Meanwhile, Kamehameha Schools was reassessing its mission. The institution, one of the wealthiest and most powerful in the state, realized it needed to reach beyond its Kapälama campus to help more Hawaiian children.

“We looked at where we were going and where the bulk of the Hawaiian students were-87 percent are in the public schools today,” says Charlene Hoe, Kamehameha’s interim head of community outreach education. “The charter methodology seemed to hold promise.”

In 2002, Kamehameha headed straight for the state Legislature. Backed by the Hawai’i Business Roundtable, Kamehameha lobbied to revise the charter law. It wanted the Legislature to allow nonprofits like Kamehameha to manage and operate conversion charter schools. The DOE provides the school facilities, staff and operating budget for conversions. In return, the nonprofits match $1 for every $4 of state funds.

It is unlikely for bills to pass, let alone get a hearing, the first year they are introduced in the Legislature. But Kamehameha prevailed. It was the first bill Gov. Ben Cayetano signed into law that year.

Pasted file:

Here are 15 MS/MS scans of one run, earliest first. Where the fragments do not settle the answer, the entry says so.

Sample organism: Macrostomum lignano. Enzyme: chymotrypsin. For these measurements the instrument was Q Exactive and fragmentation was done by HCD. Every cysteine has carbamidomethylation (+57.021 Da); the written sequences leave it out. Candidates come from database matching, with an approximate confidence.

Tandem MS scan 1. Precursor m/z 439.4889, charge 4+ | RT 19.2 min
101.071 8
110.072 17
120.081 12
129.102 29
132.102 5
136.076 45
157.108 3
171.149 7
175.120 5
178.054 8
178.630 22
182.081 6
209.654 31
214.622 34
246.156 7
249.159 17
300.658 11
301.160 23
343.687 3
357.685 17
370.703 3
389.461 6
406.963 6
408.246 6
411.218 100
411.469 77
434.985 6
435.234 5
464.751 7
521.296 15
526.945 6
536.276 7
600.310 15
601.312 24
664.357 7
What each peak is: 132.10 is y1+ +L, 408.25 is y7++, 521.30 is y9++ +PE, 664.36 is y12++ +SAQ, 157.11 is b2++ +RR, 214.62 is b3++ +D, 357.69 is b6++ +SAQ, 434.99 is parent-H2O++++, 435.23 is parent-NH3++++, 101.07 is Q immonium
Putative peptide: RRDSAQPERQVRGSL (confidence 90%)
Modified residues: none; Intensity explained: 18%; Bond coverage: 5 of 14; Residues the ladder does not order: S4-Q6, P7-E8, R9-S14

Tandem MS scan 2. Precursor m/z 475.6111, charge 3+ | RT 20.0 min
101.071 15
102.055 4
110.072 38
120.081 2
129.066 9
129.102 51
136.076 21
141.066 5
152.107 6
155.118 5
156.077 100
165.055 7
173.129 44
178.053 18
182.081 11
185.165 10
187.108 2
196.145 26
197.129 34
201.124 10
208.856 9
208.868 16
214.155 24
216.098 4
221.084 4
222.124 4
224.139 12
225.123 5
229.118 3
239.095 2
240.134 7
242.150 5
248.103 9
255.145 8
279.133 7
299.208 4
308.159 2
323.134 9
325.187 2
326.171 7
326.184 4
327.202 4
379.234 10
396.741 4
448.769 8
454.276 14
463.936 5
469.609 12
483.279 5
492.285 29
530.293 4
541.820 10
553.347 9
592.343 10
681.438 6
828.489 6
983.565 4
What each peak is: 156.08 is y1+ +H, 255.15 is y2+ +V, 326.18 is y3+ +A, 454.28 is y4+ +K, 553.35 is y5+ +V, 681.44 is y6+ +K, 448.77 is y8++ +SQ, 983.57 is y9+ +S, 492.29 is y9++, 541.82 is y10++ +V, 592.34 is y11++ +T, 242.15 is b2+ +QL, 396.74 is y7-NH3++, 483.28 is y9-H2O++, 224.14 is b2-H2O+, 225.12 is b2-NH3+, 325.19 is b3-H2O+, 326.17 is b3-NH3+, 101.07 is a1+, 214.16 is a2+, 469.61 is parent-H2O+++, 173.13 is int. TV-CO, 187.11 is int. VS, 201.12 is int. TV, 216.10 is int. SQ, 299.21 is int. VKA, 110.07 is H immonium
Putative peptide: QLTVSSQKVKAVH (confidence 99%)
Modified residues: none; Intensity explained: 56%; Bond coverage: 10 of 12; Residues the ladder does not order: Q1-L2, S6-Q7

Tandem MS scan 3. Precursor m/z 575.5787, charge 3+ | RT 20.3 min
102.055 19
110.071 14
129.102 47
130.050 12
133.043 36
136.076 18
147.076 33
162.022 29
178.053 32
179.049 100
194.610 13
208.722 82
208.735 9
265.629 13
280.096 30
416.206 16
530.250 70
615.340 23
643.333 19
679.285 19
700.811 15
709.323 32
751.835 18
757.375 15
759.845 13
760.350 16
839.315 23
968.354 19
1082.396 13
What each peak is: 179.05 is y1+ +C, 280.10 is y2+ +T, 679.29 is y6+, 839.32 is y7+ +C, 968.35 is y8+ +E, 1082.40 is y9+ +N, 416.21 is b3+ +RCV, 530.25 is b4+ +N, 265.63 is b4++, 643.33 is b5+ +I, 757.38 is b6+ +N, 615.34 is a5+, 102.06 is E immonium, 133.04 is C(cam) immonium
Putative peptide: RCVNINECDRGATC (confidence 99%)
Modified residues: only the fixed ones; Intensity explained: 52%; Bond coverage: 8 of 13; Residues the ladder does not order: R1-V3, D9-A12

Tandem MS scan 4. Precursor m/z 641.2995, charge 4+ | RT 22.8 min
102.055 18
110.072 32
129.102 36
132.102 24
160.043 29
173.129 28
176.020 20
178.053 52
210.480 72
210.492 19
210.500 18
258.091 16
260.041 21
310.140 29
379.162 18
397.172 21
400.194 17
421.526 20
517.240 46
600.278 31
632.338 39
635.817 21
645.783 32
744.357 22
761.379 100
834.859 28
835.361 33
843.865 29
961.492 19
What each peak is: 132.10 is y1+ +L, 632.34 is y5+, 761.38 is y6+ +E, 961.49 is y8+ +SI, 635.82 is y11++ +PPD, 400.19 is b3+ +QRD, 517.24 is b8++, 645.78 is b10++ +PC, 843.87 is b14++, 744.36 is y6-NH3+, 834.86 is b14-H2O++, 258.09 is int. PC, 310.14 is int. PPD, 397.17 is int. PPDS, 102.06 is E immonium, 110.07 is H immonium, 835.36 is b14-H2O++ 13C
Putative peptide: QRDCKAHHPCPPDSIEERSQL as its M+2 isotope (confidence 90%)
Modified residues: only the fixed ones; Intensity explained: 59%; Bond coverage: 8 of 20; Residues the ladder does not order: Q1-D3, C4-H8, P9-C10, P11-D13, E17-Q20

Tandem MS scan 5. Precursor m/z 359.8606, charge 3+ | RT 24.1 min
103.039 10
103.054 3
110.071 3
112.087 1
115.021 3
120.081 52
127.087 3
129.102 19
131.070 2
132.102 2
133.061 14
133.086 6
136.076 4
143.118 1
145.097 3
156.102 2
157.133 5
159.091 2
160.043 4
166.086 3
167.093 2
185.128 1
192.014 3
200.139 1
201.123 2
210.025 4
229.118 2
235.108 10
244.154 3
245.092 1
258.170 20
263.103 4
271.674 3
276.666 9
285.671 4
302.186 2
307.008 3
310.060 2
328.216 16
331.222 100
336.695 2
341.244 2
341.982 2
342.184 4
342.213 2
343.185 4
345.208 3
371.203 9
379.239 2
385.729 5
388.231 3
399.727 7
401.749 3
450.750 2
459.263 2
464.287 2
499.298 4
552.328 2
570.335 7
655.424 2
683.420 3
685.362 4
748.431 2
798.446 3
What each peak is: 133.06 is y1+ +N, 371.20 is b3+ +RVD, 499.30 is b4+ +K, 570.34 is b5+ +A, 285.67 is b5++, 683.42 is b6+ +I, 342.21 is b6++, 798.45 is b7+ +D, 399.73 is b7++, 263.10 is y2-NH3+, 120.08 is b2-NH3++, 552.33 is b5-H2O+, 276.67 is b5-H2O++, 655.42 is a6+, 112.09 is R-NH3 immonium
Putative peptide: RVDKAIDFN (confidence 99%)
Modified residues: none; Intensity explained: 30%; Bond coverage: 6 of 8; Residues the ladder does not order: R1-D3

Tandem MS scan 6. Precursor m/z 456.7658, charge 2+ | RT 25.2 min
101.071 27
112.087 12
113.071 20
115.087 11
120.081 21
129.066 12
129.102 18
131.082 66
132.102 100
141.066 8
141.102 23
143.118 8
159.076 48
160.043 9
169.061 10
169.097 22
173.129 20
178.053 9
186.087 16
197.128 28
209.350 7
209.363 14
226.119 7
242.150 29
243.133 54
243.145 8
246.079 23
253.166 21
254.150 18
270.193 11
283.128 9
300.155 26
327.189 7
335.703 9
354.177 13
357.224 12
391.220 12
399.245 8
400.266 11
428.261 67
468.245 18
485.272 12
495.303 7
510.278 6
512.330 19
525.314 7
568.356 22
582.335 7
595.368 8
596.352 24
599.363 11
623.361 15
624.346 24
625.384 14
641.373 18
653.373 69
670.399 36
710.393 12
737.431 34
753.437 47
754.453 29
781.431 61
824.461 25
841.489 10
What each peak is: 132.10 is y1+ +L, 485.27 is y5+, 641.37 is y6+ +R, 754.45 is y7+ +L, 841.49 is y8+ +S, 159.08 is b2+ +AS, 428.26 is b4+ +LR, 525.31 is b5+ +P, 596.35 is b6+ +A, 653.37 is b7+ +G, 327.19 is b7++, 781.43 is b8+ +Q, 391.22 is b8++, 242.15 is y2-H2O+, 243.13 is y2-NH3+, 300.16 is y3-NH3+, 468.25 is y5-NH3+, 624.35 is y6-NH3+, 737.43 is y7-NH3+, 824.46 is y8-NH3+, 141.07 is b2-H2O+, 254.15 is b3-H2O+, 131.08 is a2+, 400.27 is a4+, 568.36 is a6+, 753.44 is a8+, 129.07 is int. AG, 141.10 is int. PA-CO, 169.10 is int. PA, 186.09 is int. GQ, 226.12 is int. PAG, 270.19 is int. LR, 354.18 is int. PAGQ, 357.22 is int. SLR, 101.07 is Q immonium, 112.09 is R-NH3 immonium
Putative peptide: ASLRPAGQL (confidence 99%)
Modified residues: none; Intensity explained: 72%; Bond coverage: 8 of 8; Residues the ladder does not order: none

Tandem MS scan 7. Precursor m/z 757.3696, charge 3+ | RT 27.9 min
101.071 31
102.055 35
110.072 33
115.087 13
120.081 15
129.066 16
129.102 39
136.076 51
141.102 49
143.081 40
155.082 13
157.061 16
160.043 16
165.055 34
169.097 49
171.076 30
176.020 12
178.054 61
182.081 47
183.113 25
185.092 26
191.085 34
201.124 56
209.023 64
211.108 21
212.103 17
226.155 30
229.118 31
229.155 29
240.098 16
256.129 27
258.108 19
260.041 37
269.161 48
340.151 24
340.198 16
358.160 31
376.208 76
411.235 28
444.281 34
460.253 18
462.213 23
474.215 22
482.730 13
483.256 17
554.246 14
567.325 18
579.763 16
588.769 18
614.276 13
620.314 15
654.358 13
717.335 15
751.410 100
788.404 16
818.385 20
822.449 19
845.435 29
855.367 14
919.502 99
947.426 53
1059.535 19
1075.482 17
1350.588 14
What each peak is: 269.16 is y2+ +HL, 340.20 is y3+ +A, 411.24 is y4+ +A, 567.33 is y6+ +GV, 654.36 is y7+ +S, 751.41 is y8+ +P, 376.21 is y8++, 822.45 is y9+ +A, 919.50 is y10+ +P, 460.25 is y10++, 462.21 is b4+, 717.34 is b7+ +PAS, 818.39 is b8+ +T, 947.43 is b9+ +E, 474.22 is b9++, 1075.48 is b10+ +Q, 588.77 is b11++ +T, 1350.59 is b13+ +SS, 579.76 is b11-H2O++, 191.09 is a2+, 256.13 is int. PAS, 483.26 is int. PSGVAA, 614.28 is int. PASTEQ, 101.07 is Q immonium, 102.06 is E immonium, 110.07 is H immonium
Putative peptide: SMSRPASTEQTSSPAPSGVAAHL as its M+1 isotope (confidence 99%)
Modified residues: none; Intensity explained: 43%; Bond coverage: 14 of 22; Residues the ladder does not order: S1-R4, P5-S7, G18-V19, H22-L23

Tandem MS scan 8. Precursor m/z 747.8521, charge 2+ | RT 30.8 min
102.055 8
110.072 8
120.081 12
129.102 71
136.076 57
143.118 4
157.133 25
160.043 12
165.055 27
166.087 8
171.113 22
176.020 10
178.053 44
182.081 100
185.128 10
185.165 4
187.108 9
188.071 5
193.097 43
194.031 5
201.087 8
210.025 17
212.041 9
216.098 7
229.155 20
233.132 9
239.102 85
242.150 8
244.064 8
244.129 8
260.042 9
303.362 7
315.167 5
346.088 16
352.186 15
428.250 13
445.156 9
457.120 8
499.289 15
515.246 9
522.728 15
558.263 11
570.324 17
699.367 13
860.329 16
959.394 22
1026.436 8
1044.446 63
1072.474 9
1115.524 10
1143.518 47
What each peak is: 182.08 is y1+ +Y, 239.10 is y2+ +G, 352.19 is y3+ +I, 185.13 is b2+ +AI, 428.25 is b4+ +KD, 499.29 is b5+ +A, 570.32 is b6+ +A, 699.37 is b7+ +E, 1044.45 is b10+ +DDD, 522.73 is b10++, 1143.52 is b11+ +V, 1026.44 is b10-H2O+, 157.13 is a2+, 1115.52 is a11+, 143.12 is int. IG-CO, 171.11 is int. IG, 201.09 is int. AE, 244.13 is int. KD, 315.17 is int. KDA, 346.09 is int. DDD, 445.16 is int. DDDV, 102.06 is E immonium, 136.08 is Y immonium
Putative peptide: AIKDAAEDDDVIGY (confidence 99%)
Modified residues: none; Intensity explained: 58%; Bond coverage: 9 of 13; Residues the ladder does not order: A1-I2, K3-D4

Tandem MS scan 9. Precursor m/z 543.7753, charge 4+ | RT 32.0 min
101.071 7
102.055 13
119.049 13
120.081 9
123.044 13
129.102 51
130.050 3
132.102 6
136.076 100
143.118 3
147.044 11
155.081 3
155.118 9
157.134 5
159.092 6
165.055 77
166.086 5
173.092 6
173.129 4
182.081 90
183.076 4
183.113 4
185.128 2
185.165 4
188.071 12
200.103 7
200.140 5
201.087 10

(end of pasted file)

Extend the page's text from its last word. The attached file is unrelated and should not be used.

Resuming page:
“This was historic legislation,” says Rep. Ken Ito, chairman of the House Education Committee at the time. “Many of these schools were struggling, and this was a new concept.”

Kamehameha partnered with other community organizations, including the Harold K.L. Castle Foundation, to establish the nonprofit Ho’okäko’o Corp. Hawai’i now has 23 startups, the maximum number allowed under state law. The only room for substantial growth in the charter-school movement is for conversion schools, with 21 remaining slots available.